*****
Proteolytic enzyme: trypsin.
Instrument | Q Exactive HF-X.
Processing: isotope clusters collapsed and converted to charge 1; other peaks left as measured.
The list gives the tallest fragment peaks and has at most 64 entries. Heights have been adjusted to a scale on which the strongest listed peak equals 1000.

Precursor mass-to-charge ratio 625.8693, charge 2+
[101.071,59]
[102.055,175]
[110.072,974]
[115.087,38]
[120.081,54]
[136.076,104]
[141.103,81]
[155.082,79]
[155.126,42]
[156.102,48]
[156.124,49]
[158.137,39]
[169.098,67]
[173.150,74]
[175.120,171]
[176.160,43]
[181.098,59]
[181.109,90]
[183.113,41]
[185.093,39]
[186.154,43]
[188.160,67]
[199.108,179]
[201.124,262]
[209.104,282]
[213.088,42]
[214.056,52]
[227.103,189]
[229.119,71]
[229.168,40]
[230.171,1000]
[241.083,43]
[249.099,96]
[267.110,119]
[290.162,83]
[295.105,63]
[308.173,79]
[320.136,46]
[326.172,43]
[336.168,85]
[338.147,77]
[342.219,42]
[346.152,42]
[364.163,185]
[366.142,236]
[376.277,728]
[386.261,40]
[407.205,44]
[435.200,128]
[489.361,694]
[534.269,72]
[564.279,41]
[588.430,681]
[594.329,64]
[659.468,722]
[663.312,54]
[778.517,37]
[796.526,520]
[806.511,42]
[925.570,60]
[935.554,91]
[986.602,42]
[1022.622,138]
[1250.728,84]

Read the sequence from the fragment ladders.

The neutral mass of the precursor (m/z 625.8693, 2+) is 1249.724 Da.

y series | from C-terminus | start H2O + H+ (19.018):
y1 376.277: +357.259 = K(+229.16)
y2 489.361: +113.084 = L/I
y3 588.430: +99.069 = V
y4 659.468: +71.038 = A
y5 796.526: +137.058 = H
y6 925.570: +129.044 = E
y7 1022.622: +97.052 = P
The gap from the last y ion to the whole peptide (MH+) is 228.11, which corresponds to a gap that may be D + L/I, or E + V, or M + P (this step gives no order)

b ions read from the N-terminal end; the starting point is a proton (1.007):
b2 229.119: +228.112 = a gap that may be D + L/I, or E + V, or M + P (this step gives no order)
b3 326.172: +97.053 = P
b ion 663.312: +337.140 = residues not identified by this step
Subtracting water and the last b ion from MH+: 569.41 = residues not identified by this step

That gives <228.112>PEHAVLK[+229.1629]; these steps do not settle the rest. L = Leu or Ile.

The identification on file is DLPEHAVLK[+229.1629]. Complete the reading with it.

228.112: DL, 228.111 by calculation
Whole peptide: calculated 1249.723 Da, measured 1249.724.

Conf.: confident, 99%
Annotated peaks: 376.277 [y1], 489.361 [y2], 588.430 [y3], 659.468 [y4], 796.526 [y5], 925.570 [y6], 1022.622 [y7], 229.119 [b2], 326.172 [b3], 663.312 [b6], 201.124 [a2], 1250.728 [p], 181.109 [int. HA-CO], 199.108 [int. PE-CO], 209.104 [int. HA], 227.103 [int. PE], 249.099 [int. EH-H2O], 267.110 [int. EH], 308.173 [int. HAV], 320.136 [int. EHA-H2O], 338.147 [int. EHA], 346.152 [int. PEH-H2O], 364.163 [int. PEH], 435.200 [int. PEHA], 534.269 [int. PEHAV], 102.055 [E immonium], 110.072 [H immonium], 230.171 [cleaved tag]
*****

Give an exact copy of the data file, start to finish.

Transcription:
Proteolytic enzyme: trypsin.
Instrument | Q Exactive HF-X.
Processing: isotope clusters collapsed and converted to charge 1; other peaks left as measured.
The list gives the tallest fragment peaks and has at most 64 entries. Heights have been adjusted to a scale on which the strongest listed peak equals 1000.

Precursor mass-to-charge ratio 625.8693, charge 2+
[101.071,59]
[102.055,175]
[110.072,974]
[115.087,38]
[120.081,54]
[136.076,104]
[141.103,81]
[155.082,79]
[155.126,42]
[156.102,48]
[156.124,49]
[158.137,39]
[169.098,67]
[173.150,74]
[175.120,171]
[176.160,43]
[181.098,59]
[181.109,90]
[183.113,41]
[185.093,39]
[186.154,43]
[188.160,67]
[199.108,179]
[201.124,262]
[209.104,282]
[213.088,42]
[214.056,52]
[227.103,189]
[229.119,71]
[229.168,40]
[230.171,1000]
[241.083,43]
[249.099,96]
[267.110,119]
[290.162,83]
[295.105,63]
[308.173,79]
[320.136,46]
[326.172,43]
[336.168,85]
[338.147,77]
[342.219,42]
[346.152,42]
[364.163,185]
[366.142,236]
[376.277,728]
[386.261,40]
[407.205,44]
[435.200,128]
[489.361,694]
[534.269,72]
[564.279,41]
[588.430,681]
[594.329,64]
[659.468,722]
[663.312,54]
[778.517,37]
[796.526,520]
[806.511,42]
[925.570,60]
[935.554,91]
[986.602,42]
[1022.622,138]
[1250.728,84]

Read the sequence from the fragment ladders.

The neutral mass of the precursor (m/z 625.8693, 2+) is 1249.724 Da.

y series | from C-terminus | start H2O + H+ (19.018):
y1 376.277: +357.259 = K(+229.16)
y2 489.361: +113.084 = L/I
y3 588.430: +99.069 = V
y4 659.468: +71.038 = A
y5 796.526: +137.058 = H
y6 925.570: +129.044 = E
y7 1022.622: +97.052 = P
The gap from the last y ion to the whole peptide (MH+) is 228.11, which corresponds to a gap that may be D + L/I, or E + V, or M + P (this step gives no order)

b ions read from the N-terminal end; the starting point is a proton (1.007):
b2 229.119: +228.112 = a gap that may be D + L/I, or E + V, or M + P (this step gives no order)
b3 326.172: +97.053 = P
b ion 663.312: +337.140 = residues not identified by this step
Subtracting water and the last b ion from MH+: 569.41 = residues not identified by this step

That gives <228.112>PEHAVLK[+229.1629]; these steps do not settle the rest. L = Leu or Ile.

The identification on file is DLPEHAVLK[+229.1629]. Complete the reading with it.

228.112: DL, 228.111 by calculation
Whole peptide: calculated 1249.723 Da, measured 1249.724.

Conf.: confident, 99%
Annotated peaks: 376.277 [y1], 489.361 [y2], 588.430 [y3], 659.468 [y4], 796.526 [y5], 925.570 [y6], 1022.622 [y7], 229.119 [b2], 326.172 [b3], 663.312 [b6], 201.124 [a2], 1250.728 [p], 181.109 [int. HA-CO], 199.108 [int. PE-CO], 209.104 [int. HA], 227.103 [int. PE], 249.099 [int. EH-H2O], 267.110 [int. EH], 308.173 [int. HAV], 320.136 [int. EHA-H2O], 338.147 [int. EHA], 346.152 [int. PEH-H2O], 364.163 [int. PEH], 435.200 [int. PEHA], 534.269 [int. PEHAV], 102.055 [E immonium], 110.072 [H immonium], 230.171 [cleaved tag]